"Middle of the Body (Gut): EIGHT - NINE - ONE
For this center the characteristic defensive posture is the resistance that can be expressed in a lack of respect for others (EIGHT), oneself (NINE), or God (ONE). These types tend to become locked up inside themselves. This defensive attitude fits into the realm of survival, where it shows its full effectiveness. But when it comes to the encounter with the redeeming God who offers life in abundance (John 10:10), this self-willed attitude manifests itself as stiff resistance. All of Jesus's disputes with his opponents reflect this battle, in which the body center of the person putting up the resistance is laid open and the armor is shattered, so that reverence becomes possible. But Jesus doesn't wage this battle on the level of his adversaries, with the "sword," as Peter does when Jesus is taken prisoner (John 18:10), or as the men do who wish to kill him (John 8:37), but with the Word, which has, of course, the impact of the sword (cf. John 12:48, Heb. 4:12-13), In the meeting with Simon Peter after the resurrection Jesus shows how this defensiveness is overcome, this stiff resistance broken, and the energy stored up in this protective posture set free. This is the question, "Do you love me [more]?" In this way the instinctive reaction that "kills" or "destroys" -- that is, weakens or breaks off communication and relationships -- is undone. This makes it possible to respond to others, oneself, and God, and thus (re)creates relationship and communication."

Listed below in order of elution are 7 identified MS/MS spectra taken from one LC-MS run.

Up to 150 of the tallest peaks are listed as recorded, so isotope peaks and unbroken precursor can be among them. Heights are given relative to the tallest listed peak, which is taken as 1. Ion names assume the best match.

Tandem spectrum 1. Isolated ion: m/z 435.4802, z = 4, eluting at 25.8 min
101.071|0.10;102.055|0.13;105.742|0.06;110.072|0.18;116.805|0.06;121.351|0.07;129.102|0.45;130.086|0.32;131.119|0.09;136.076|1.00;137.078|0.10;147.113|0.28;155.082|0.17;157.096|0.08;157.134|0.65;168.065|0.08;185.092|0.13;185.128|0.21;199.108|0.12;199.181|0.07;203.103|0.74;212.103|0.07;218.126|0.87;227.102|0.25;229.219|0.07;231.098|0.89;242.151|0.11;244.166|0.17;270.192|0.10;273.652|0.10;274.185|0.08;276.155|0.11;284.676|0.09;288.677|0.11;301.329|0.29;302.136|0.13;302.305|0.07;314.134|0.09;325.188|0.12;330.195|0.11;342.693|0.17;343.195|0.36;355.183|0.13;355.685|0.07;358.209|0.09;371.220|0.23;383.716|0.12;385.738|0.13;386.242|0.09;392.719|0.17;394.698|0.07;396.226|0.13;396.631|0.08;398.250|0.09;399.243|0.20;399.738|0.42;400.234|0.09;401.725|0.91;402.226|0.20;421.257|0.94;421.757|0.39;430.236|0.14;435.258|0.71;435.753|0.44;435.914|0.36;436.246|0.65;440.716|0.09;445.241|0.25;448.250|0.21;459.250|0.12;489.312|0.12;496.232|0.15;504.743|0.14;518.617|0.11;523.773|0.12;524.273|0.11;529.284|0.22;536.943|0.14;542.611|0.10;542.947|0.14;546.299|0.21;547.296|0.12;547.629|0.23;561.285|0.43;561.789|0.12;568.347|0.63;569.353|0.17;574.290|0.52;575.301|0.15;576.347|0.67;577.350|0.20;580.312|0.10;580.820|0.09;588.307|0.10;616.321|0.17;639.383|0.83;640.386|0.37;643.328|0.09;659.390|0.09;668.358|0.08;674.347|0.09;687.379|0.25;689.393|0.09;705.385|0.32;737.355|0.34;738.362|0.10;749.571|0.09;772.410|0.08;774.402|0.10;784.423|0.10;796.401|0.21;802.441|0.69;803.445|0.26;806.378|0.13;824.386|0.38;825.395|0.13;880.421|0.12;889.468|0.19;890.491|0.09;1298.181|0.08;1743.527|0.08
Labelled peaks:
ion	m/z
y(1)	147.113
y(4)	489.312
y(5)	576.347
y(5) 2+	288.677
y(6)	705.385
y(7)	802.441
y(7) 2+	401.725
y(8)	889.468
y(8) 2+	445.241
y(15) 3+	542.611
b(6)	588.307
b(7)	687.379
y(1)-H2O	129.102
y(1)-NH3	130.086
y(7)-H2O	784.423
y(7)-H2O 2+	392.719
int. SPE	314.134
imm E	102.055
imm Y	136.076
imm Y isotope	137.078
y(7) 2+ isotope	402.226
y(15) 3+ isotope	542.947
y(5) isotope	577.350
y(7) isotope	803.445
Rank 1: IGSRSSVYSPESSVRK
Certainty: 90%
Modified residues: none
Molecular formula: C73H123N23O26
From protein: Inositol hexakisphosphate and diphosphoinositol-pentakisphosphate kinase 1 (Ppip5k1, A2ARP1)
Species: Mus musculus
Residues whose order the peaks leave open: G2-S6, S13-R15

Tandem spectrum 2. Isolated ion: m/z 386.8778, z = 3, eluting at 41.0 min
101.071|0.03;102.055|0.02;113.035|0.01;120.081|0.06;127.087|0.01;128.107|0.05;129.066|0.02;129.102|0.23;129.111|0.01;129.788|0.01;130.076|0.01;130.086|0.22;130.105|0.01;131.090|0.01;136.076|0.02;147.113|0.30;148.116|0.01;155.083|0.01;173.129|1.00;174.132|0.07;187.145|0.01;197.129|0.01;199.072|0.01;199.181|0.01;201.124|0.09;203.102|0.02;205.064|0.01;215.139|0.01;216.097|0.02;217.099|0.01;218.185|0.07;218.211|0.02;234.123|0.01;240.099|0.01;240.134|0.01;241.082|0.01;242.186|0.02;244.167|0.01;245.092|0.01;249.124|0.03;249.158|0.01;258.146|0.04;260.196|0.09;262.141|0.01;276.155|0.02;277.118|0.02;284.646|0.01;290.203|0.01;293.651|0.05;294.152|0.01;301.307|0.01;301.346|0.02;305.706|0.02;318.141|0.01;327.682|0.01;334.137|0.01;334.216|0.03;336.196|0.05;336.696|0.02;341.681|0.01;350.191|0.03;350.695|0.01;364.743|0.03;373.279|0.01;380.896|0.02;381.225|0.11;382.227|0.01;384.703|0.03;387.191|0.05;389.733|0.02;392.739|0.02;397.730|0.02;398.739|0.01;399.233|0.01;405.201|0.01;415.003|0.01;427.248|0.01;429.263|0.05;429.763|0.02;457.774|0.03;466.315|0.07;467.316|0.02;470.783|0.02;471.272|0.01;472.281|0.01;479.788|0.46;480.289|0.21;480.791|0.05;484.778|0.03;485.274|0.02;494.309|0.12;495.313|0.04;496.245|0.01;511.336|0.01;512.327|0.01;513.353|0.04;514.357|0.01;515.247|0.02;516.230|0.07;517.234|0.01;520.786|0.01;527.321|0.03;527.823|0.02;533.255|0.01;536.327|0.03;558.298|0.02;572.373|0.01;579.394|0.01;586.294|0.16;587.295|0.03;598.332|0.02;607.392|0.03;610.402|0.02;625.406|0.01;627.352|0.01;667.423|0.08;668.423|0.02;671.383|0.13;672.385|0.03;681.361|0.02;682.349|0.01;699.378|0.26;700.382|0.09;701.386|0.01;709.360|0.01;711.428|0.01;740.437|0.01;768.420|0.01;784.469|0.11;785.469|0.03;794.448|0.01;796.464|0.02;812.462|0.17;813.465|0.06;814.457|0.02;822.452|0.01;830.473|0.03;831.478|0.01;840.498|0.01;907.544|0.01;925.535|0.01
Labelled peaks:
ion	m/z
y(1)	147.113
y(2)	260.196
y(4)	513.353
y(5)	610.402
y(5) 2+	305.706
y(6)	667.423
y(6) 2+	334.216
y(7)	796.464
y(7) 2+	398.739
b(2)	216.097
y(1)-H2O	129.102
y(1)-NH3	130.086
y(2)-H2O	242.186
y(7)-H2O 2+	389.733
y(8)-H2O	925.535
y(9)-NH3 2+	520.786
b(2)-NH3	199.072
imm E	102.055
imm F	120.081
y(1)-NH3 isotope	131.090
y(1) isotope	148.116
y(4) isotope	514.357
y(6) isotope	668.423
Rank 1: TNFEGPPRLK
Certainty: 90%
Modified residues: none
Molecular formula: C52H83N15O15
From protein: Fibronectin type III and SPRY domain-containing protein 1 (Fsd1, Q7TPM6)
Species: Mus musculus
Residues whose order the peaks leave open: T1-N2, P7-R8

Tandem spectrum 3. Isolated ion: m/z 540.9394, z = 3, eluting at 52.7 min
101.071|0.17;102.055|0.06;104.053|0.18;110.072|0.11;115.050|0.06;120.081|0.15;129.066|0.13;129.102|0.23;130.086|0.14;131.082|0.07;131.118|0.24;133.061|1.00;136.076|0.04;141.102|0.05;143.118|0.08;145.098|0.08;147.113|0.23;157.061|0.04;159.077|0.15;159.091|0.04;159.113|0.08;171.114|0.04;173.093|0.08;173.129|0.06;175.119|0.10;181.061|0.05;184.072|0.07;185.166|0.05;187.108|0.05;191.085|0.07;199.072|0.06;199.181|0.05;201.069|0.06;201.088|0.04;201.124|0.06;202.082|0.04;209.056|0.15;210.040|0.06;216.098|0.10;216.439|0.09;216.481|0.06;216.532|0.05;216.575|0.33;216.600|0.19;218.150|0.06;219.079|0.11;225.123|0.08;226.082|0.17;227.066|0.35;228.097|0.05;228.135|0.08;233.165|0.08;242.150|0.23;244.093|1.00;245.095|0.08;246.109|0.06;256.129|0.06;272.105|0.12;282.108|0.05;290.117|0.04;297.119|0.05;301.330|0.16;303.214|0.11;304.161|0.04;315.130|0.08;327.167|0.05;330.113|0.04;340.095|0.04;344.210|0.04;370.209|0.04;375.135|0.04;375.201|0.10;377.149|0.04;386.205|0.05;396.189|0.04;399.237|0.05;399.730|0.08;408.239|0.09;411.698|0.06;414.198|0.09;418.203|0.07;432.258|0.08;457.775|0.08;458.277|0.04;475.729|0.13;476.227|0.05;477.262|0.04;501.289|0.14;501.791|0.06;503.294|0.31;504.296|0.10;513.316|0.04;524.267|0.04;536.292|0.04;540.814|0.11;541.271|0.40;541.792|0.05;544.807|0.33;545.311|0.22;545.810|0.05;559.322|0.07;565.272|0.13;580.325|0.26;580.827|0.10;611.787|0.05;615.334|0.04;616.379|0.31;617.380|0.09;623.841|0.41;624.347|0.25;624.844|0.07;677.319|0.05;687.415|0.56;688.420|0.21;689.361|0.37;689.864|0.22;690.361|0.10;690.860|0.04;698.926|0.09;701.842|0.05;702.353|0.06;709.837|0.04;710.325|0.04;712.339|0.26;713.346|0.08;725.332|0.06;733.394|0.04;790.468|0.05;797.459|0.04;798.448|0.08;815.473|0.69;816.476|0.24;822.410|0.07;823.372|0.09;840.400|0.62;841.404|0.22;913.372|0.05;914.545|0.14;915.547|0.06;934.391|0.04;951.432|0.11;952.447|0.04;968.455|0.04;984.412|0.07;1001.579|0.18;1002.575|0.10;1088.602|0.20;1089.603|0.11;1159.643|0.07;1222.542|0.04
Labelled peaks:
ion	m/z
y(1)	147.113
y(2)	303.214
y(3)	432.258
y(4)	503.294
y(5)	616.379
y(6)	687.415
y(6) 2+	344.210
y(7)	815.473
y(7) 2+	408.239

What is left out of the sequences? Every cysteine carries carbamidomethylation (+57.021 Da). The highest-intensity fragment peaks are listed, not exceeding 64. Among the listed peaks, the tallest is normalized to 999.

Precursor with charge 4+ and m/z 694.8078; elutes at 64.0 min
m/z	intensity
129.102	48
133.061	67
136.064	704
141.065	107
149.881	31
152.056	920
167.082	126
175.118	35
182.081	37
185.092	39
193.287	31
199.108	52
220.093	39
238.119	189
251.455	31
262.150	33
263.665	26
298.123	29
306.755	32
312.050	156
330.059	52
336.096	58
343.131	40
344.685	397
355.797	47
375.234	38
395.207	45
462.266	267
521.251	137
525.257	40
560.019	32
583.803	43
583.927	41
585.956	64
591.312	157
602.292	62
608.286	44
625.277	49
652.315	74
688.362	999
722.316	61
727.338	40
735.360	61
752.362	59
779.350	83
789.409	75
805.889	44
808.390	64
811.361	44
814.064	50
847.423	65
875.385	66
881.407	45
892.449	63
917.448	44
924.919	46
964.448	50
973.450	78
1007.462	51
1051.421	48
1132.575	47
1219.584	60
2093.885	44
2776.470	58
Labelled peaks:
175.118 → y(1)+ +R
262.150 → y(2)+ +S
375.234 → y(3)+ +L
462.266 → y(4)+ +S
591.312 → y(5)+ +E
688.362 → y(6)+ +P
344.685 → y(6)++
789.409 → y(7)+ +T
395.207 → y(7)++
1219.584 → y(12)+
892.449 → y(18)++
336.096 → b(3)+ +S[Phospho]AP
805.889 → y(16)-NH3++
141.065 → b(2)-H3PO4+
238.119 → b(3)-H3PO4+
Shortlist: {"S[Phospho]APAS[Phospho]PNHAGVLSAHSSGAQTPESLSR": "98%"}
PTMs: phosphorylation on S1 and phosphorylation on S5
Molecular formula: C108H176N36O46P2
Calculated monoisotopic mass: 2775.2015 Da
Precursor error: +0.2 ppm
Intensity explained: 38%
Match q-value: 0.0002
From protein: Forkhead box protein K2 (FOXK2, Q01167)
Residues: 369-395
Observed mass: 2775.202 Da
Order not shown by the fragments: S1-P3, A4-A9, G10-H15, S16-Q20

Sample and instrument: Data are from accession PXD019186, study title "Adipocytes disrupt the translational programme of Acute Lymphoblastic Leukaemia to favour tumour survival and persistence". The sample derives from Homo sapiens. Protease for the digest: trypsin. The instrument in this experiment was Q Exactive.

from "The Enneagram and the Bible" by Wolfgang Muller in Experiencing the Enneagram

2. The questions which keep coming back to haunt us are questions which go to the heart of our resistance. Our response, in one form or other (including affirmations such as Peter's), are either straight-forward avoidances or more subtle acknowledgments. We are famous for our "Yes, but ...." type responses which try to put the question(er) in its place.

So a question for the day is what question keeps coming back to us. This is one way of discerning a call.

3. From John Wesley's notes on the "New Testament"
Verse 15. Simon, son of Jonah -- The appellation Christ had given him, when be made that glorious confession, Matthew 16:16, the remembrance of which might make him more deeply sensible of his late denial of him whom he had so confessed. Lovest thou me? -- Thrice our Lord asks him, who had denied him thrice: more than these -- Thy fellow disciples do? -- Peter thought so once, Matthew 26:33, but he now answers only- I love thee, without adding more than these. Thou knowest -- He had now learnt by sad experience that Jesus knew his heart. My lambs -- The weakest and tenderest of the flock.